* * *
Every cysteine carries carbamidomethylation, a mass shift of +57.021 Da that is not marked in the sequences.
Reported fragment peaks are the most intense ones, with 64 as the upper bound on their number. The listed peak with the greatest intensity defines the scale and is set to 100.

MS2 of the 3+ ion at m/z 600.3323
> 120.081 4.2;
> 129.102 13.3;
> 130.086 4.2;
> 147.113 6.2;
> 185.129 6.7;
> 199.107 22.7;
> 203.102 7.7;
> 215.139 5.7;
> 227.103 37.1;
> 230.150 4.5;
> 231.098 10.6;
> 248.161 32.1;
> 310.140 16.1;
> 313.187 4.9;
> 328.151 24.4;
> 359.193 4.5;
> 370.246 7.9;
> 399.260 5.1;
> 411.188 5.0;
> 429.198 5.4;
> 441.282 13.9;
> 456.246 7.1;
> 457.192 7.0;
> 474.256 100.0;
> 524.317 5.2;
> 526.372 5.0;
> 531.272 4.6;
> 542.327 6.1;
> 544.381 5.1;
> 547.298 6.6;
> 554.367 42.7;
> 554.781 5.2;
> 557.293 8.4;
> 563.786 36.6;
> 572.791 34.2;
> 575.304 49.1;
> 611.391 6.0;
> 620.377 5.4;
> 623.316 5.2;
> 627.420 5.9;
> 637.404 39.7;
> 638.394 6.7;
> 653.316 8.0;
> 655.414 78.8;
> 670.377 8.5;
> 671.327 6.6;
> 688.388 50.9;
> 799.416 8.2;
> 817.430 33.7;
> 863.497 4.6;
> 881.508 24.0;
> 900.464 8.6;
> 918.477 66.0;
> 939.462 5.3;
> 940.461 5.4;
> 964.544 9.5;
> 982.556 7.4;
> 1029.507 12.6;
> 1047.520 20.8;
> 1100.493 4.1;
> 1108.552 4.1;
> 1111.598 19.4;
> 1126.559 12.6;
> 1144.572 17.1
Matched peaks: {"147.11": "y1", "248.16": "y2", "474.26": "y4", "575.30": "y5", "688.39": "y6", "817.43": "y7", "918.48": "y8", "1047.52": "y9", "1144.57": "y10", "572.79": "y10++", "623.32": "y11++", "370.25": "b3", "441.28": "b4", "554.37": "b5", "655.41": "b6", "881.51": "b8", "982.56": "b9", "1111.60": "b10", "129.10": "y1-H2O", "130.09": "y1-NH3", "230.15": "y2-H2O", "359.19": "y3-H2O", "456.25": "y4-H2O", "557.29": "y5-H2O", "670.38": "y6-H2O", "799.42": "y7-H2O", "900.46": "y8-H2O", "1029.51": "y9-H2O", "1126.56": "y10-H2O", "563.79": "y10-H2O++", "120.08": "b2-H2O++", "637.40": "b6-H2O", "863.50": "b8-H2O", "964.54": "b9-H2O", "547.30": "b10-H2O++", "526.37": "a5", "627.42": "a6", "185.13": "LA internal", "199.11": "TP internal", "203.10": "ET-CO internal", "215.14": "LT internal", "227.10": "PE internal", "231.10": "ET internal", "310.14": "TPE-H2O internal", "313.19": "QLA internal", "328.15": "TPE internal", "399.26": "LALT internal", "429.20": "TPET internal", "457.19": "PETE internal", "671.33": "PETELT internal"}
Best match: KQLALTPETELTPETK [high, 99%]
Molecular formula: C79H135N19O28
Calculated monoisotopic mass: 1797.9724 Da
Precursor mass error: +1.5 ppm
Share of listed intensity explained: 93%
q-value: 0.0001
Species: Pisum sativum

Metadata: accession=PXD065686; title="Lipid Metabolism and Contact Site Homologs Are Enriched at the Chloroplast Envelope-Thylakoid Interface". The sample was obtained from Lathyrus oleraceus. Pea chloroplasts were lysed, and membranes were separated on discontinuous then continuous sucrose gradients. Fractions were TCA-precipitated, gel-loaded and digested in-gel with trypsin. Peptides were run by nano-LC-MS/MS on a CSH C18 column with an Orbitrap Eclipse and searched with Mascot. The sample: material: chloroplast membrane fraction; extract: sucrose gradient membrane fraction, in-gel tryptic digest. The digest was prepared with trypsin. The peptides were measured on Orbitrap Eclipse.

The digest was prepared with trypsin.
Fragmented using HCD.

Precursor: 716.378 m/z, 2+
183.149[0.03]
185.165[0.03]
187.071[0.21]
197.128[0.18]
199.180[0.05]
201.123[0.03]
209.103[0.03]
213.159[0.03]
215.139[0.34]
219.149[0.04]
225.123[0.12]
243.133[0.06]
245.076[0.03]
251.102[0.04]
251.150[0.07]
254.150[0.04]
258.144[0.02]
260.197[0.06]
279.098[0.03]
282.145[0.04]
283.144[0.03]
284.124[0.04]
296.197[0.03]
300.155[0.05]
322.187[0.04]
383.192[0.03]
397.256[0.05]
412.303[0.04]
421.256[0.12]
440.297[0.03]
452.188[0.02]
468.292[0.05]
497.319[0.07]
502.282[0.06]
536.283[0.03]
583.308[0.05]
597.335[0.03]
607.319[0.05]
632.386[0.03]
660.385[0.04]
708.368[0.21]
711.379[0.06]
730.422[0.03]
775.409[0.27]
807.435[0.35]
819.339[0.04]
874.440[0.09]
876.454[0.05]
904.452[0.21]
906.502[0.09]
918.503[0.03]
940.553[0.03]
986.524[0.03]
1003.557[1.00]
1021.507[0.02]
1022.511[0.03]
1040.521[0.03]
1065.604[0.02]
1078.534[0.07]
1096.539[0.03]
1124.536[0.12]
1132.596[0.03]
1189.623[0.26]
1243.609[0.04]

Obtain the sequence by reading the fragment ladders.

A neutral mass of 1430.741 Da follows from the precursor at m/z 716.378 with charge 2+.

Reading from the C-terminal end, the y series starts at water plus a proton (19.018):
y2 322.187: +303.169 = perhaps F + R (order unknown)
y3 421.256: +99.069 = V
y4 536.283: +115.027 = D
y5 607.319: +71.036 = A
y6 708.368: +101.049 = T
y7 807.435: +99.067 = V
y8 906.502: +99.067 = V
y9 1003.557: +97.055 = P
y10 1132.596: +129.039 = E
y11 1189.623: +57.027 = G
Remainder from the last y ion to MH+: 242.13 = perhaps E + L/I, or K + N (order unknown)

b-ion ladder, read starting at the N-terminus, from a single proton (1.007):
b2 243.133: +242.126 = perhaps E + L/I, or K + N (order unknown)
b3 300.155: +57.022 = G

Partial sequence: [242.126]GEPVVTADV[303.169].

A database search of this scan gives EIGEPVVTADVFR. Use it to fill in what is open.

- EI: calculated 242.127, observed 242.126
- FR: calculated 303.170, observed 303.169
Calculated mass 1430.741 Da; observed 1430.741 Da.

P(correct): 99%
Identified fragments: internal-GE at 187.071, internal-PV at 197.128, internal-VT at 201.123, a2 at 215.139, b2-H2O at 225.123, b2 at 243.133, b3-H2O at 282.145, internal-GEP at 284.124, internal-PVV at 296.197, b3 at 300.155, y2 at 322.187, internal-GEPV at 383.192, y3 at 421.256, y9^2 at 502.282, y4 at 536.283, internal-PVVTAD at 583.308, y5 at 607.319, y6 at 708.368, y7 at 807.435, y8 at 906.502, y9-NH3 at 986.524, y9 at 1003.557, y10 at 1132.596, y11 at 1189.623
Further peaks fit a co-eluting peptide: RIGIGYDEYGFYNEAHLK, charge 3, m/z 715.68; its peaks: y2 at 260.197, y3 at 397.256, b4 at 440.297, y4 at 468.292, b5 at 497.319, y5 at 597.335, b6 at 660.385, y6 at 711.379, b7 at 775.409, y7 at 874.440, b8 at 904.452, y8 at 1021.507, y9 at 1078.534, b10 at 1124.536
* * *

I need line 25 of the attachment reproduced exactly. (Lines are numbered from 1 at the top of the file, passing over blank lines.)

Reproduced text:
> 456.246 7.1;